It maybe goes without saying (1) that trying to find something beyond cynicism is the cold, hard bedrock of teaching: thus the affinity between Wallace’s literary project and my vocational one. I seek every place where we can get purchase for teachers against a common-sense view of our work that is increasingly cynical – one that views teachers as liabilities in the classroom to be “proofed” against with lockstep curriculum and ever-tightening accountability measures (the busy work that comes with these latter burning countless hours of a teacher’s professional life, thus keeping her too tired and distracted to do anything real). We need loud, smart voices that argue that what we do is life-giving, not in narrow careerist ways but in all the broadest “why-are-we-here” ways. This is my real work, and it rhymes so closely with Wallace’s that there has to be a way for the two to inform each other.
It’s also incredibly important to do this with Wallace as a teacher in the forefront of our minds. Because he was a teacher, for most of his life, and while he sometimes describes ambivalence about that work in interviews (interviews that are crafted, funhouse-mirror responses in many other ways, let’s note), I have found exactly zero evidence of that ambivalence in the online memories so many of his students began to post after his death. Whatever he was doing – whatever his personal discipline about what came into the classroom and what stayed out; whatever function the rigors of the schedule and the demands of his students served in helping him structure his written output – it worked a lot more than it didn’t. Teacher to teacher, I’ll have what he’s having. (2)
So this is what I am mostly working on right now. Other themes that Wallace lets us profitably consider, that will find place in the course:
- the difficulty of knowing one’s own mind, let alone another’s;
- the nature of expertise and how it is cultivated;
- the ultimate value and purpose of living in community;
- how, once beyond entertainment, we might access the deepest aspects of human experience (aspects that, for all their nutritive value, may be “boring”).
Maybe the most personal resonance for me is the one I tried to explain years ago, in a sloppy and painful piece that same friend and I wrote days after his death. I think the bit at the end still gets at the real relation, the underlying theme:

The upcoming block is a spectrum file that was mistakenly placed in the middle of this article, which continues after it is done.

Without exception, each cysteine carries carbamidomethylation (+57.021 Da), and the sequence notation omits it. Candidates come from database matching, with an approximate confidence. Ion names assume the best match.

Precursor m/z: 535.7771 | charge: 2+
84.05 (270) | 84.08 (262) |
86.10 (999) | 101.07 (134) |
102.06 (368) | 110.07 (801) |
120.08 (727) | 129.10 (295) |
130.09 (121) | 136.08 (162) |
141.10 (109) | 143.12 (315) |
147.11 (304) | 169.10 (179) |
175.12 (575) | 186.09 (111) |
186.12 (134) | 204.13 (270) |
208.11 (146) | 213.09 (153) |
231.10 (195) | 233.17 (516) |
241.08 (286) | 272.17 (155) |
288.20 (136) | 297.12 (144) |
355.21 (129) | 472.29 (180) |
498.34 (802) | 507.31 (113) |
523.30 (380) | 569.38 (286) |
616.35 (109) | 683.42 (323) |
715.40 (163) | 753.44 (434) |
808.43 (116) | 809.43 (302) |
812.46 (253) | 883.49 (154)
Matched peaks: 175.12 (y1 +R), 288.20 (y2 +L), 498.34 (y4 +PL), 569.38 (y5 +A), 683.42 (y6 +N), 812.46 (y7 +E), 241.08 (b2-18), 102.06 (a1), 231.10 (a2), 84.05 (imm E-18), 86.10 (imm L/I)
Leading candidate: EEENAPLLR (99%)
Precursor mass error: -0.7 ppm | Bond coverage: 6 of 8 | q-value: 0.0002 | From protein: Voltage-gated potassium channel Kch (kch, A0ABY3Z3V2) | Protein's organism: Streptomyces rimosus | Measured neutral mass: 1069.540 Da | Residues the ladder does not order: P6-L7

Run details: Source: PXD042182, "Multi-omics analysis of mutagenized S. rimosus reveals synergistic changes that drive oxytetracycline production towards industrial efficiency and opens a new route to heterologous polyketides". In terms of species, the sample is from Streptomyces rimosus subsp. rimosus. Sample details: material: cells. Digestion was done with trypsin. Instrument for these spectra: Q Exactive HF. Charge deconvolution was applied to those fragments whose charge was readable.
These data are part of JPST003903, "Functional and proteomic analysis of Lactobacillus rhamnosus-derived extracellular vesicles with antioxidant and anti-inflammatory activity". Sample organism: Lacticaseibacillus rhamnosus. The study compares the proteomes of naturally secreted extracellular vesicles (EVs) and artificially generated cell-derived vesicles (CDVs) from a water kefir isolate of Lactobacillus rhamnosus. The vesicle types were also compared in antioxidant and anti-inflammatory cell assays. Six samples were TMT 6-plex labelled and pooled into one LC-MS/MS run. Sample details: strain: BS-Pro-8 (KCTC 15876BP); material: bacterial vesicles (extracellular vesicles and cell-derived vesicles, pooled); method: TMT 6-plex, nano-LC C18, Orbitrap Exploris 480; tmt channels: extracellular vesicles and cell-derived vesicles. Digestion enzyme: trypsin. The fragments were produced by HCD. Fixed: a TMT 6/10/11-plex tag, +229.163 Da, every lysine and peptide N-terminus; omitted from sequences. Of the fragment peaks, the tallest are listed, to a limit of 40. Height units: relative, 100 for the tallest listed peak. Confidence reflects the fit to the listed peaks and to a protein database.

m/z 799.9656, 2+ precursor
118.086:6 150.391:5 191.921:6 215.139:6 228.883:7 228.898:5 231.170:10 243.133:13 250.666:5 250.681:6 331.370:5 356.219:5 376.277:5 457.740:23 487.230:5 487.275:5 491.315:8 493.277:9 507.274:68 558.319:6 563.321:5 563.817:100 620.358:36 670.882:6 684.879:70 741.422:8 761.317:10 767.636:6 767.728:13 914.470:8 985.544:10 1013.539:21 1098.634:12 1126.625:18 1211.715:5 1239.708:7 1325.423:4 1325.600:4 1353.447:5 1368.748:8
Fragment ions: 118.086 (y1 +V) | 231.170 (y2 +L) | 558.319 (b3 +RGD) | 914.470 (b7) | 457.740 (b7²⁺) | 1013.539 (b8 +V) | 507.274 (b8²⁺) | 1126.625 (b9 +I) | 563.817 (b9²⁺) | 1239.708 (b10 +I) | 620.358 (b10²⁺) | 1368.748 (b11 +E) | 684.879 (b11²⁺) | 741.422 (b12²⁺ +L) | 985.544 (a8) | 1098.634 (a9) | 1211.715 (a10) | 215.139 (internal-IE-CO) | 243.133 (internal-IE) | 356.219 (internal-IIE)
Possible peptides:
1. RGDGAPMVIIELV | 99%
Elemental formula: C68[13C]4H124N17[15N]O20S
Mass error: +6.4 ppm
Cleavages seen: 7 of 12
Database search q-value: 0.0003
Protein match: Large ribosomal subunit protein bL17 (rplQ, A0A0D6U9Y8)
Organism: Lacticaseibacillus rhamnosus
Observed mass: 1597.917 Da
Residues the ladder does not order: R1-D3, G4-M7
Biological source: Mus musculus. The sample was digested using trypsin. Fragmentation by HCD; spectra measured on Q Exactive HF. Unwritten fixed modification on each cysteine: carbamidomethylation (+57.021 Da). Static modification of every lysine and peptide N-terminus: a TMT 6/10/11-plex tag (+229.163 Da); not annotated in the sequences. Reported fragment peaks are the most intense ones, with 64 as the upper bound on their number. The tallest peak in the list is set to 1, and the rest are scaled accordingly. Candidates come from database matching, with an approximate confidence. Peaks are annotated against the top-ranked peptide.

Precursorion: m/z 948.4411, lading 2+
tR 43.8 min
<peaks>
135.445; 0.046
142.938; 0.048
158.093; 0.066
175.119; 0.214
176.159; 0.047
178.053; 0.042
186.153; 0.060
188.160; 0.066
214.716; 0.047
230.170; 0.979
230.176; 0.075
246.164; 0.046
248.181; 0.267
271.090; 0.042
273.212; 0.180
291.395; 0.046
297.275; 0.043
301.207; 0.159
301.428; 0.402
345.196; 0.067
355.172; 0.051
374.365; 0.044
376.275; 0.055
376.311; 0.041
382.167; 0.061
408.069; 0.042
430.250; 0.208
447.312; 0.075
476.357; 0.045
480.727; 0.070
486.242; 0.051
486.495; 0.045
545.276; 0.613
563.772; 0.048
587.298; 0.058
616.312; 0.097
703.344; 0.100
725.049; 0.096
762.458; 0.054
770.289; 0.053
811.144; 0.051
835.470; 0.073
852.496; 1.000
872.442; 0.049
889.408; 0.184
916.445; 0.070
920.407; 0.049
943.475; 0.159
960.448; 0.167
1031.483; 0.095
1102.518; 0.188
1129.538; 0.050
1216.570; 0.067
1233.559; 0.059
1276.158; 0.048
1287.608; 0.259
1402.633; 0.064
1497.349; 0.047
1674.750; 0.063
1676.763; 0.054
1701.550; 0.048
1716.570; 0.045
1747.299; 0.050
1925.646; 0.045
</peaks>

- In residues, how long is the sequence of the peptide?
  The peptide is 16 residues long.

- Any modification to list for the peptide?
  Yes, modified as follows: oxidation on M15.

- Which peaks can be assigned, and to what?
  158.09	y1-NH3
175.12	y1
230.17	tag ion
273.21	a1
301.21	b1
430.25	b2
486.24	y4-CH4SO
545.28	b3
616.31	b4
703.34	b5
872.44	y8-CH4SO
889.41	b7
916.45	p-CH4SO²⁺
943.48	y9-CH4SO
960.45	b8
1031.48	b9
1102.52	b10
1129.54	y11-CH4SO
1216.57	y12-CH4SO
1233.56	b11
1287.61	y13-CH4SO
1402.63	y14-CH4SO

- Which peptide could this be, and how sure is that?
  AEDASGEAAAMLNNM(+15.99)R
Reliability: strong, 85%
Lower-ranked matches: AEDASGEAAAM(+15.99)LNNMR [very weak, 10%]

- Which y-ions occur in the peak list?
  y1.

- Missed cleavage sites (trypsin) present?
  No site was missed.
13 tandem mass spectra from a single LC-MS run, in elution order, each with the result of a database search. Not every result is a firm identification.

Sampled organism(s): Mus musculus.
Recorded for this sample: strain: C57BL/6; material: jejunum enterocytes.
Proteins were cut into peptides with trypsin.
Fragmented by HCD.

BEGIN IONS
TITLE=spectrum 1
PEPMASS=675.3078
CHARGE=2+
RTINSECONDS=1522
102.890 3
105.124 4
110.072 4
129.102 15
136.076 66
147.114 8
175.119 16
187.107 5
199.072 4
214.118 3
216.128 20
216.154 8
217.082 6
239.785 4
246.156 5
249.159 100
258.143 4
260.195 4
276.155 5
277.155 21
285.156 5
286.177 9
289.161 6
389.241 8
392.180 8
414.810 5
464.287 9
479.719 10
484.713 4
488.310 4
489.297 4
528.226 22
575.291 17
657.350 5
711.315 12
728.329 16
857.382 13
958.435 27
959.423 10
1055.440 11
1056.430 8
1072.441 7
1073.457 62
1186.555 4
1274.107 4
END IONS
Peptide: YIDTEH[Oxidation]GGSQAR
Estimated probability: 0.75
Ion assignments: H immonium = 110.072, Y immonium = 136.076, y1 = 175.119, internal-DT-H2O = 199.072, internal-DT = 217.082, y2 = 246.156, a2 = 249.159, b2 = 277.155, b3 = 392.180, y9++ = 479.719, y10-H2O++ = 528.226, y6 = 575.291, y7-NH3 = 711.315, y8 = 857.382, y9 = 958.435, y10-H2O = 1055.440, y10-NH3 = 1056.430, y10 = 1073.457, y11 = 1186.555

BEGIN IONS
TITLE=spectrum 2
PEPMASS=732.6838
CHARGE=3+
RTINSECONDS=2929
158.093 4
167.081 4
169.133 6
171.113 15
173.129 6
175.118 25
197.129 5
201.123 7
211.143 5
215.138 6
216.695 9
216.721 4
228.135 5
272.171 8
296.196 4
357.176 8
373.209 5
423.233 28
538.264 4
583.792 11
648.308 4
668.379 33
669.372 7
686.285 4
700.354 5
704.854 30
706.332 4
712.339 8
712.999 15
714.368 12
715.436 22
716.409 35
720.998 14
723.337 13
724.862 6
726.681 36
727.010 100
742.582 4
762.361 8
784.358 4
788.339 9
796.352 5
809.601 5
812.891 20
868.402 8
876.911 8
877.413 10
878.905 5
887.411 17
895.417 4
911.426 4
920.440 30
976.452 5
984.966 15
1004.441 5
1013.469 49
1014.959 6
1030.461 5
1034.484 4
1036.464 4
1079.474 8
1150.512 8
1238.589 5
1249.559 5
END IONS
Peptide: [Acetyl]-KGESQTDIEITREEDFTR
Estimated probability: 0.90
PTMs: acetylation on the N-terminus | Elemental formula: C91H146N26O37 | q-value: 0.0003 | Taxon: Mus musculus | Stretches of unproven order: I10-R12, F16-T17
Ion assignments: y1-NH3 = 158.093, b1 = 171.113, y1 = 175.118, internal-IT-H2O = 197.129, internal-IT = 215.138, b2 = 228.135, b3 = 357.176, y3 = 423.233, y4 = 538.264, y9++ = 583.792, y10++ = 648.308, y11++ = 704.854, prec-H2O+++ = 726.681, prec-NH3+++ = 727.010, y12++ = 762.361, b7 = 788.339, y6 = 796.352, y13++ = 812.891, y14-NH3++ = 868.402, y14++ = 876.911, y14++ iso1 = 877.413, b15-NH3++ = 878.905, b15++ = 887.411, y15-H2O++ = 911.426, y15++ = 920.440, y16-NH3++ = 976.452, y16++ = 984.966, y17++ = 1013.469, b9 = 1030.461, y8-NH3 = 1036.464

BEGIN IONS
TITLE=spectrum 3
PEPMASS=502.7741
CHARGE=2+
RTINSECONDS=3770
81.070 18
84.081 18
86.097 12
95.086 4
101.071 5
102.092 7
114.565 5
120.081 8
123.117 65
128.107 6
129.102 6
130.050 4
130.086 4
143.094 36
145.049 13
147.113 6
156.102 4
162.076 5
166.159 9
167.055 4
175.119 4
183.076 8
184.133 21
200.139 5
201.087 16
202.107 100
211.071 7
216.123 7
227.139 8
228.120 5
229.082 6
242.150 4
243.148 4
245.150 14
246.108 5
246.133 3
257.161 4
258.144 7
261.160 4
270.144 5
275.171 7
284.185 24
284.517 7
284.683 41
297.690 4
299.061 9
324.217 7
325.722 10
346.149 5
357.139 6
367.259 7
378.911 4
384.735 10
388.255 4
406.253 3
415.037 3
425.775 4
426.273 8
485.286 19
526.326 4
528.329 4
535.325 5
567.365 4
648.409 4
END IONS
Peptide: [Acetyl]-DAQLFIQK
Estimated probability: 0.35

…that we are only as strong or rigid or resistant as that against or within which we have decided to buttress ourselves. That we make ourselves, in other words, in terms of the things against which we choose to strain—and, of course, that we pull to us weight that exceeds our own weight at our great peril.
What an interesting project this is shaping up to be. Like my dissertation, it sort of feels inevitable, the thing I would be working on if I didn’t have to be working on anything (say, because I was home sick). Insert “flow” experience reference, Malcolm Gladwell, etc etc, whatever. This work aligns with David Hansen’s wonderful definition of vocation: work that both has social value AND personal significance, that precious sense that one has somehow slotted into the work one is uniquely capable of doing. Sign me up.
(1) – Rarely the case, in this post. I know that when I am reading Wallace I begin to ape his mannerisms, which in my defense is surely more a generational tic than a personal one. Haters will appreciate that I have limited myself to one footnote.
(2) – Sorry, two. Assuming The Howling Fantods‘ very industrious web-bot picks up and re-posts this: Is anyone else out there interested in doing scholarly work on Wallace as teacher? I can find nothing in the emerging literature, and am eager to connect with others interested in exploring the area. Maybe I’ll edit an anthology. Please be in touch if so – osmond (at) appstate (dot) edu – wish I could be in Normal next month to meet some of you, but maybe next year.
Thanks to New York Times for image.